MadSci Network: Genetics

Re: How did my nephew get blonde hair and blue eyes?

Date: Thu May 28 19:57:00 1998
Posted By: Christopher Carlson, Grad student Genetics
Area of science: Genetics
ID: 896235983.Ge

	Good question.  I actually have two answers for you, one based on the 
genetics everyone is taught in high school, the other a little more 
complicated and a little more accurate.

	First the oversimplified answer:   Both hair color and eye color are 
related to the production of melanin, the pigment which colors human hair, 
skin and irises.  Blue eyes and light hair are the result of low levels of 
melanin production, which is common in people of Northern European descent.  
In high school it is usually taught that dark hair and dark eyes are 
dominant to light hair and light eyes.  That is, if we assume a single gene 
governs pigmentation, there are two alleles D (dark) and d (light).  Since 
we each carry two alleles (one from Mom, one from Dad) there are three 
possible genotypes: D/D, D/d and d/d.  Because D is dominant, D/D and D/d 
both look dark, even though D/d carries one light allele.

	Thus, given that your sister has hazel eyes (and I assume dark hair), 
but her mother was blond/blue, your sister is probably D/d.  In other 
words, she carries the light hair/eyes allele even though she doesn't 
express it.  Her husband may not know of any blondes in his family tree,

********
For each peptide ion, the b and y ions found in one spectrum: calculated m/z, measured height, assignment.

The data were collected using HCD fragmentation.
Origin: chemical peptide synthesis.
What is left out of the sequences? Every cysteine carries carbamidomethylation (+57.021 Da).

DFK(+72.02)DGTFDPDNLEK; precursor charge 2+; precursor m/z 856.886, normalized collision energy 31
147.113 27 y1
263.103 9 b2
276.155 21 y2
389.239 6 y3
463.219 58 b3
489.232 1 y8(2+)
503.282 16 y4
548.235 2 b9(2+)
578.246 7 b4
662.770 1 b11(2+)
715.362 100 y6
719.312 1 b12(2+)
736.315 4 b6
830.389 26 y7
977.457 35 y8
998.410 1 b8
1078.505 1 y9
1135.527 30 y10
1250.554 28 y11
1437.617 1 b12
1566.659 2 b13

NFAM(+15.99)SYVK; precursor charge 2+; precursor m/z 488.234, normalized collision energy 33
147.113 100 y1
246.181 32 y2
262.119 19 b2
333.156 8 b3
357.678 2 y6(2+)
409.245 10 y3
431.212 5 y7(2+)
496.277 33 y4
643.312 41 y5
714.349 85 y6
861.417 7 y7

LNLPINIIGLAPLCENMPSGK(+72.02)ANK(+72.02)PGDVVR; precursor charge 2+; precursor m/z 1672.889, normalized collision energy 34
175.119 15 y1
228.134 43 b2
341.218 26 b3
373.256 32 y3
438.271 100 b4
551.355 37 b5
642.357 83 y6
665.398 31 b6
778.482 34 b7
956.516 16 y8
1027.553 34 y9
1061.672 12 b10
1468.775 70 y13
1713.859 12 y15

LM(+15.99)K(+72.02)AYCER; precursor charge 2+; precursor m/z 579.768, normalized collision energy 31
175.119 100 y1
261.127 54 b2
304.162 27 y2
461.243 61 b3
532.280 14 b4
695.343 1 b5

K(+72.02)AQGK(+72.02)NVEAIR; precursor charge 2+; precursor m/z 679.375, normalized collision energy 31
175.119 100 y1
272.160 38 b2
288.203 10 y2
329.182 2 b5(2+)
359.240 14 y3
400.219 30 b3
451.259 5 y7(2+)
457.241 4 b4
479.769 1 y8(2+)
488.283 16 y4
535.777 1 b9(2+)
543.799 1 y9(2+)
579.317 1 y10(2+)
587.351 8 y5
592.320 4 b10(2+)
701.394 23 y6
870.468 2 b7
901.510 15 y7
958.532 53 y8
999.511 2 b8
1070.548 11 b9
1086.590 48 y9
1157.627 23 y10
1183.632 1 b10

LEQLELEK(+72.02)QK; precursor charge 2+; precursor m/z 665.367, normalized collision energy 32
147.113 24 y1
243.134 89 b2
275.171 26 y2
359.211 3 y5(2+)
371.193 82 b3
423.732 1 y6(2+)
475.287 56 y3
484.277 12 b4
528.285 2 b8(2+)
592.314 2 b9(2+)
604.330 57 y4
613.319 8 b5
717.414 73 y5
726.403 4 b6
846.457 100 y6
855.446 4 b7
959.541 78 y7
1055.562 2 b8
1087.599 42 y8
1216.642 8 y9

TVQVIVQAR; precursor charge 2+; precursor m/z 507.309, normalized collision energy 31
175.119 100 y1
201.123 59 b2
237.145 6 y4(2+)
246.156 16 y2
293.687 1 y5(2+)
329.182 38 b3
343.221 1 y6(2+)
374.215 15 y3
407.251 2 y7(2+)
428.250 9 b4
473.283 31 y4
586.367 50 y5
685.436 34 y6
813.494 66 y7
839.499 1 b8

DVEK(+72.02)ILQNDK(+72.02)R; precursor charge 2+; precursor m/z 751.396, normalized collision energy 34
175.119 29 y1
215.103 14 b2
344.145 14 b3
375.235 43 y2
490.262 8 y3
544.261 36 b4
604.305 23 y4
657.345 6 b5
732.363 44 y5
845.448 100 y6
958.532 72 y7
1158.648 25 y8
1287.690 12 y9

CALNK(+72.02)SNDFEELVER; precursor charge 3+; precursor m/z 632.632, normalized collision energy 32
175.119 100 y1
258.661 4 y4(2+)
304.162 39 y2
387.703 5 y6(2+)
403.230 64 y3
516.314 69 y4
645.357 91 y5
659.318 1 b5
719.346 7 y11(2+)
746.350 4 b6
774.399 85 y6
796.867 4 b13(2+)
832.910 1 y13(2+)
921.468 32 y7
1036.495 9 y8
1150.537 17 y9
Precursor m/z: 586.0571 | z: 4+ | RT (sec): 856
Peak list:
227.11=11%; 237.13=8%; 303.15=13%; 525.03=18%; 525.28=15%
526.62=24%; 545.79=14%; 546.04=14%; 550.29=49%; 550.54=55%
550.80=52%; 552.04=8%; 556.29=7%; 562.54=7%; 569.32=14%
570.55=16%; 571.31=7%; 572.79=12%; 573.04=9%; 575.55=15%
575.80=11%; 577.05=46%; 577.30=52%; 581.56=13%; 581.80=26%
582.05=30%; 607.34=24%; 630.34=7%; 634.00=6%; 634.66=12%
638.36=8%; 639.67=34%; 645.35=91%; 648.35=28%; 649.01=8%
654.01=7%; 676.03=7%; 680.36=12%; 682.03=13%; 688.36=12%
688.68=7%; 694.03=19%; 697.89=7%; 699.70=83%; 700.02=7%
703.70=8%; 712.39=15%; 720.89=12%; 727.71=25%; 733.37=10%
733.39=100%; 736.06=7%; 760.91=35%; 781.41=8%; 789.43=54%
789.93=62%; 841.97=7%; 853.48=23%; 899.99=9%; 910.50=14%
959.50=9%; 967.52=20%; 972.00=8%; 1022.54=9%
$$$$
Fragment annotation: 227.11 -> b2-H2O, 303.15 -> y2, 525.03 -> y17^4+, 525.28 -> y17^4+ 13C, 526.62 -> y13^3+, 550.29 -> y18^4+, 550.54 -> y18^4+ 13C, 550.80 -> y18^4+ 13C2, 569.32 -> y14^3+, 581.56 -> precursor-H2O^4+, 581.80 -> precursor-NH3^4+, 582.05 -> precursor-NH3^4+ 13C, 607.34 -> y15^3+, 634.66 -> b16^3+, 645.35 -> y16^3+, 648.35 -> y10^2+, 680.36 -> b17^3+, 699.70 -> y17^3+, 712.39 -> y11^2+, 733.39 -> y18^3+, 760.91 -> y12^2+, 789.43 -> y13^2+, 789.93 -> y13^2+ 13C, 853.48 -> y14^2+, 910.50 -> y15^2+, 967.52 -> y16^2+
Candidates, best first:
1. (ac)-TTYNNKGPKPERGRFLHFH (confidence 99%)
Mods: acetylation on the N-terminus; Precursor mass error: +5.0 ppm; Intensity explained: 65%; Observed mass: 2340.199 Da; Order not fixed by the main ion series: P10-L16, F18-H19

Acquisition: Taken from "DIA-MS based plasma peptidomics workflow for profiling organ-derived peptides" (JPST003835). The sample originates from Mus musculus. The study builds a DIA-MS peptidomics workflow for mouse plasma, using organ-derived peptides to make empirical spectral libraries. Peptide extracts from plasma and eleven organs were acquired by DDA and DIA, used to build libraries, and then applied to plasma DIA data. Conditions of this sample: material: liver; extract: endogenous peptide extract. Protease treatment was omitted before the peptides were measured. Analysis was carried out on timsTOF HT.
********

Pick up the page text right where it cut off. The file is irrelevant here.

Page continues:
but apparently he carries the light allele as well, and when he and your 
sister had a kid they both passed on the d alleles they carry but do not 

	Now for the more complicated answer: what we learn in high school is 
pretty much wrong: eye and hair color are determined by a whole bunch of 
genes all of which are involved in the production of melanin, with the 
result that there are many gradations of color: in hair blonde, red, brown 
and black, in eyes blue, gray, green, hazel and brown.  Plus there are 
actually many gradations in between.  The pattern of inheritance for each 
color is actually rather complicated: red usually seems to be recessive, 
but families have been described in Ireland where it appears to be 
dominant.  So a blond, blue eyed kid isn't unusual for any pair of parents 
of European ethnicity; perhaps a little less likely for darker parents but 
not impossible.  

	To add to this mess, pigmentation tends to change over a persons life.  
For most Europeans this means getting darker with age (I fear that I'm 
ignorant of whether this holds for other races).  An interesting example is 
Central and Northern Italy, where many children start out blond, but most 
darken to brown with age.  I suspect that this partially explains your 
nephew: I'd bet that he'll go brown in his teens, although there's a 
significant possibility that I'd lose the bet.

	In conclusion, while it may be fun to tease your brother in law about 
the mailman, there's no reason for him to worry.

	Chris Carlson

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